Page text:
PHAROAHS

ALBUMS



News/Tours/Dates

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Reviews

"Rarely has cultural nationalism lent itself to such infectious grooves."
- Chicago Reader

"Early 70's jazz-funk madness!"
- New York Post

"Brilliant Sun Ra styled melange of African influenced jazz and lean funk."
- CMJ

Biography

"The legend of The Pharaohs starts at Crane Junior College on the West side of Chicago. Under the tutelage of James Mack a student band is formed- The Jazzmen- which in 1962 wins the best band category at Chicago's annual Harvest Moon Festival. The band featured a front-line of Charles Handy (trumpet) Louis Satterfield (trombone) and Don Myrick (alto sax) backed by Maurice White (trap drums), RAMANANA (Fred Humphrey) (Piano) and bassist Ernest McCarthy. At the time Chicago based Chess Records was fast becoming America's premier forum for progressive Black music and Jazzmen White, Satterfield and Handy became prominent session players at the label joining an illustrious group which already featured guitarist Pete Cosey, arranger /pianists Phil Wright and the late great Charles Stepney.

"After a while these musicians moved over to the South Side to the fledgling Affro Arts Theater where they joined the Artistic Heritage Ensemble, under the leadership of Phil Cohran. As the name suggests The Affro Arts Theater was more than just a music venue, offering free concerts and tuition in music, yoga, dance and art with an afrocentric perspective to the local community. Presently Cohran left to teach at Malcolm X Junior College and Chuck Handy and The Pharoahs and the Artistic Heritage Ensemble merged to form The Pharaohs; "that's how," narrates Handy "the group grew in size from a six piece group to an orchestra".

"It was this version of the band: Satterfield, Handy, ?Big' Willie Woods (Trombone), Oye Bisi (African drums), Shango Njoko Adefumi (African Drums), Black Herman Waterford (Quinto drum, alto sax), Don Myrick (saxes), Yehudah Ben Israel (guitar, vocals), Alious Watkins (trap drums, tuba), Derf Reklaw Raheem (percussion, flute), Aaron Dodd (Tuba); that in 197I recorded ?The Awakening'. By 1972 when ?In The Basement' was recorded the unit had expanded to include Derrick Morris (trap drums), Warren Bingham (guitar), Rahm Lee (trumpet) and Sue Conway (Vocal). For too few years the Pharaohs ruled but by 1973 it was all over.

"What happened to the Pharaohs? In the early seventies Maurice White who had found considerable success with Ramsey Lewis' third important trio, gathered together many of his Chicago chums (including Handy, Myrick and Satterfield) to record a demo , on the strength of which he inked a deal with Warner Bros. and returned to Chicago to assemble a band. In the process he changed name, basing the new one on the astrological signs of the three founding members: Earth Wind and Fire. For his early recordings (such as the soundtracks to Melvin Van Pebbles ?Sweet Sweetback's Badass Song' and the first EWF album ?The Need of Love') White poached Pharaohs Myrick, Satterfield and Yahudah (Yakov) Ben Israel. After scoring a major hit with the live recording of ?Reasons' Myrick and Satterfield joined Rahm Lee and Michael Harris to form The Phenix Horns, Earth Wind and Fire's permanent horn section. EWF, following the trail of gold West trod by so many mid Western musicians and by Motown itself, moved out to Los Angeles while Charles Handy preferred to remain in Chicago, continuing his studies in Egyptology at the Field Museum of Natural History. The Pharaohs as a band were effectively gone but their influence was undiminished: Earth Wind and Fire's Egyptian iconography ( from the Sphinx/Pyramid laden album art to the musical references to Sun Goddesses and Serpentine Fires) owes as much to The Pharaoh's philosophy as their horny percussive bass heavy groove does to The Pharaohs musical innovation (it was Louis Satterfield who taught Verdine White to play bass, and Maurice the Kalimba!). Earth Wind and Fire in turn have profoundly influenced popular music.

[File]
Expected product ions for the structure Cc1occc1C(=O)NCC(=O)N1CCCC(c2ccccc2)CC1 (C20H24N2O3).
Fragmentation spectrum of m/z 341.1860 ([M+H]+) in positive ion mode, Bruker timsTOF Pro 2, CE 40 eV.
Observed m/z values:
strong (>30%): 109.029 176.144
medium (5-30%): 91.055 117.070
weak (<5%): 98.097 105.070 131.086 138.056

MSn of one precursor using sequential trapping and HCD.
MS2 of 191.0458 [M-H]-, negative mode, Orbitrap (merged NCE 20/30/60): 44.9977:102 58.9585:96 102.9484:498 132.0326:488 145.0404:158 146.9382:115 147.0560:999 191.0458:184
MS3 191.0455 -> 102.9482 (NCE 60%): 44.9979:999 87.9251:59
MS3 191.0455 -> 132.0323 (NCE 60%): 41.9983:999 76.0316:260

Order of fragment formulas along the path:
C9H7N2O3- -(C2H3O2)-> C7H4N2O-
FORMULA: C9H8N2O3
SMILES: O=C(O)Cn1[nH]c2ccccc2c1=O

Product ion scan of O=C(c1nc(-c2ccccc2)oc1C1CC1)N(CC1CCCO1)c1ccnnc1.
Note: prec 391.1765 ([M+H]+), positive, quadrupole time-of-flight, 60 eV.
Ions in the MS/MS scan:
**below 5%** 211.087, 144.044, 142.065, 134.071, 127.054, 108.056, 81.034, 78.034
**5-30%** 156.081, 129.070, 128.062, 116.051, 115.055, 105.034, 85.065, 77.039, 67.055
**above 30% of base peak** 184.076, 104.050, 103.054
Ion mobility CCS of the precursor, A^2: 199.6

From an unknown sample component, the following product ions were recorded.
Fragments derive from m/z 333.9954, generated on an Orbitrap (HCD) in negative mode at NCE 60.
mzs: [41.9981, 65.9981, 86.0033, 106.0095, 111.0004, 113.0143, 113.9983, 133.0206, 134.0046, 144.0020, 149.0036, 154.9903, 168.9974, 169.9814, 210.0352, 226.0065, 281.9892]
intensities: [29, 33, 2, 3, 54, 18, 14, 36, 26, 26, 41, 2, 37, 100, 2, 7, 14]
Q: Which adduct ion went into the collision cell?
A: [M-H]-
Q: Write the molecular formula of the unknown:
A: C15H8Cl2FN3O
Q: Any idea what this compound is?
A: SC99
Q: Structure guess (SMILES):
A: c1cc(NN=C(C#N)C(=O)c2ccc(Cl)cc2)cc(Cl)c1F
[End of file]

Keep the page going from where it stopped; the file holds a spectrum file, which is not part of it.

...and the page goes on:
"Charles Handy, for one, believes The Pharaoh's still have something to say:"This music is very relevant today" he says."Now you've got what you call world music and they are rediscovering the sounds- like the African drums and such, combining that with European horns and electric instruments- that we were using back then 30 years ago." That this album is a crucial document of an unparalleled band is indisputable, but that's not why you should buy it. You should buy it because contained within these covers is, no matter when it was recorded, no matter what it means, some damn fine music."